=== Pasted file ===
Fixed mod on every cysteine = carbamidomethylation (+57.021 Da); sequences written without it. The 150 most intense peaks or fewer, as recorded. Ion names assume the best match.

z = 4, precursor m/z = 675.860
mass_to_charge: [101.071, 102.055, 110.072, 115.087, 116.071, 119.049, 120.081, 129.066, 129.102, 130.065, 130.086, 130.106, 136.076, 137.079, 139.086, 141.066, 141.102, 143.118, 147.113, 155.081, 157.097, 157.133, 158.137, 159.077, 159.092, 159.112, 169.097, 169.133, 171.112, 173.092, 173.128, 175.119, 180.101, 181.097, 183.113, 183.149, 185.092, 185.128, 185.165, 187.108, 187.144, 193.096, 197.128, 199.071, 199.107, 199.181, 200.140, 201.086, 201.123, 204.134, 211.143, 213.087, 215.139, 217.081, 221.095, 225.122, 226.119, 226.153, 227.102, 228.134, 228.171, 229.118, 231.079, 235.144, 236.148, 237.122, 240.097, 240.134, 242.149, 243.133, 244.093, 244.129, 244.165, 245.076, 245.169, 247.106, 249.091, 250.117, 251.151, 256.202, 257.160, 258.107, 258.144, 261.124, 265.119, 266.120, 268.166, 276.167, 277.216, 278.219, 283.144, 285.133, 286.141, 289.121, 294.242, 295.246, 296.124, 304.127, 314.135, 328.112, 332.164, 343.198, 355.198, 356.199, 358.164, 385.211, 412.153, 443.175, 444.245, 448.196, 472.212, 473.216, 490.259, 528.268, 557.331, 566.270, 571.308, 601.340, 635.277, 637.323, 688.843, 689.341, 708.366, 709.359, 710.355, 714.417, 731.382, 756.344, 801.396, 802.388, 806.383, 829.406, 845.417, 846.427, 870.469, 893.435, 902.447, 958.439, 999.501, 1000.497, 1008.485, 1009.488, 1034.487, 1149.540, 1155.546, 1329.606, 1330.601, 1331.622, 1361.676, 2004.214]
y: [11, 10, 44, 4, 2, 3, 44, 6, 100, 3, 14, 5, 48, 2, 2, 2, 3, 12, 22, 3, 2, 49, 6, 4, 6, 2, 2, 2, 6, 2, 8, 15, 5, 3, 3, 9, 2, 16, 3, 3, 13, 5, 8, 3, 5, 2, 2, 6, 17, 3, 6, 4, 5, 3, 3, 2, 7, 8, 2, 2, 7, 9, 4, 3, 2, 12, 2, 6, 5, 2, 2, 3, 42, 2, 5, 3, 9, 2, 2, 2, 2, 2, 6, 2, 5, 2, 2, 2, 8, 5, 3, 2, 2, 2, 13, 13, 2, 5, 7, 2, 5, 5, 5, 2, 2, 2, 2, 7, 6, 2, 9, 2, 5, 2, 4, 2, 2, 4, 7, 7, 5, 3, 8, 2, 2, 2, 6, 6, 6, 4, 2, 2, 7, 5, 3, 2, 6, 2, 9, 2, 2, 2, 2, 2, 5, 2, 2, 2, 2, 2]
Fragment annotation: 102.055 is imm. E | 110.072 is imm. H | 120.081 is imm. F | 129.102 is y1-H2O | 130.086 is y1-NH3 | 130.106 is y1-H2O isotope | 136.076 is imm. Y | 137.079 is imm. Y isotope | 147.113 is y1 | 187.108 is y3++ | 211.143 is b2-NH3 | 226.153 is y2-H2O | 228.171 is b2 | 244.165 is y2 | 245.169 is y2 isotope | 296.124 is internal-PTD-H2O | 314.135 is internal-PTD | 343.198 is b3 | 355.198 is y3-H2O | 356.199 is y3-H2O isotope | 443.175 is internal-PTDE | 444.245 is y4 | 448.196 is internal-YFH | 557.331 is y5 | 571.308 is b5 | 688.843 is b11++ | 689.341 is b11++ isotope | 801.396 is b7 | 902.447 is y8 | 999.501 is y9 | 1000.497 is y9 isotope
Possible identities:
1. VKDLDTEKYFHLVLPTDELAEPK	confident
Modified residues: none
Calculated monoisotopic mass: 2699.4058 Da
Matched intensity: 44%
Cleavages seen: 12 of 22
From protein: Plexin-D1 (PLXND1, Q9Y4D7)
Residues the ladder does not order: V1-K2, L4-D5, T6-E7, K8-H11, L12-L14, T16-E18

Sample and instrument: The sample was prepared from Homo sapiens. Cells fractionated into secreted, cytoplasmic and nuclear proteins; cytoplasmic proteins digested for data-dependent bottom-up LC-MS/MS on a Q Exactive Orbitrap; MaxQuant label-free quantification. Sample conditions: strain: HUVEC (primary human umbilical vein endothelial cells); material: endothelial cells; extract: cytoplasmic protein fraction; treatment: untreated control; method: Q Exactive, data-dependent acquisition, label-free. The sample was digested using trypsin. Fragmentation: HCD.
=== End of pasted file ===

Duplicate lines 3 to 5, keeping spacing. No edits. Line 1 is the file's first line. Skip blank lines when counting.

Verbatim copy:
mass_to_charge: [101.071, 102.055, 110.072, 115.087, 116.071, 119.049, 120.081, 129.066, 129.102, 130.065, 130.086, 130.106, 136.076, 137.079, 139.086, 141.066, 141.102, 143.118, 147.113, 155.081, 157.097, 157.133, 158.137, 159.077, 159.092, 159.112, 169.097, 169.133, 171.112, 173.092, 173.128, 175.119, 180.101, 181.097, 183.113, 183.149, 185.092, 185.128, 185.165, 187.108, 187.144, 193.096, 197.128, 199.071, 199.107, 199.181, 200.140, 201.086, 201.123, 204.134, 211.143, 213.087, 215.139, 217.081, 221.095, 225.122, 226.119, 226.153, 227.102, 228.134, 228.171, 229.118, 231.079, 235.144, 236.148, 237.122, 240.097, 240.134, 242.149, 243.133, 244.093, 244.129, 244.165, 245.076, 245.169, 247.106, 249.091, 250.117, 251.151, 256.202, 257.160, 258.107, 258.144, 261.124, 265.119, 266.120, 268.166, 276.167, 277.216, 278.219, 283.144, 285.133, 286.141, 289.121, 294.242, 295.246, 296.124, 304.127, 314.135, 328.112, 332.164, 343.198, 355.198, 356.199, 358.164, 385.211, 412.153, 443.175, 444.245, 448.196, 472.212, 473.216, 490.259, 528.268, 557.331, 566.270, 571.308, 601.340, 635.277, 637.323, 688.843, 689.341, 708.366, 709.359, 710.355, 714.417, 731.382, 756.344, 801.396, 802.388, 806.383, 829.406, 845.417, 846.427, 870.469, 893.435, 902.447, 958.439, 999.501, 1000.497, 1008.485, 1009.488, 1034.487, 1149.540, 1155.546, 1329.606, 1330.601, 1331.622, 1361.676, 2004.214]
y: [11, 10, 44, 4, 2, 3, 44, 6, 100, 3, 14, 5, 48, 2, 2, 2, 3, 12, 22, 3, 2, 49, 6, 4, 6, 2, 2, 2, 6, 2, 8, 15, 5, 3, 3, 9, 2, 16, 3, 3, 13, 5, 8, 3, 5, 2, 2, 6, 17, 3, 6, 4, 5, 3, 3, 2, 7, 8, 2, 2, 7, 9, 4, 3, 2, 12, 2, 6, 5, 2, 2, 3, 42, 2, 5, 3, 9, 2, 2, 2, 2, 2, 6, 2, 5, 2, 2, 2, 8, 5, 3, 2, 2, 2, 13, 13, 2, 5, 7, 2, 5, 5, 5, 2, 2, 2, 2, 7, 6, 2, 9, 2, 5, 2, 4, 2, 2, 4, 7, 7, 5, 3, 8, 2, 2, 2, 6, 6, 6, 4, 2, 2, 7, 5, 3, 2, 6, 2, 9, 2, 2, 2, 2, 2, 5, 2, 2, 2, 2, 2]
Fragment annotation: 102.055 is imm. E | 110.072 is imm. H | 120.081 is imm. F | 129.102 is y1-H2O | 130.086 is y1-NH3 | 130.106 is y1-H2O isotope | 136.076 is imm. Y | 137.079 is imm. Y isotope | 147.113 is y1 | 187.108 is y3++ | 211.143 is b2-NH3 | 226.153 is y2-H2O | 228.171 is b2 | 244.165 is y2 | 245.169 is y2 isotope | 296.124 is internal-PTD-H2O | 314.135 is internal-PTD | 343.198 is b3 | 355.198 is y3-H2O | 356.199 is y3-H2O isotope | 443.175 is internal-PTDE | 444.245 is y4 | 448.196 is internal-YFH | 557.331 is y5 | 571.308 is b5 | 688.843 is b11++ | 689.341 is b11++ isotope | 801.396 is b7 | 902.447 is y8 | 999.501 is y9 | 1000.497 is y9 isotope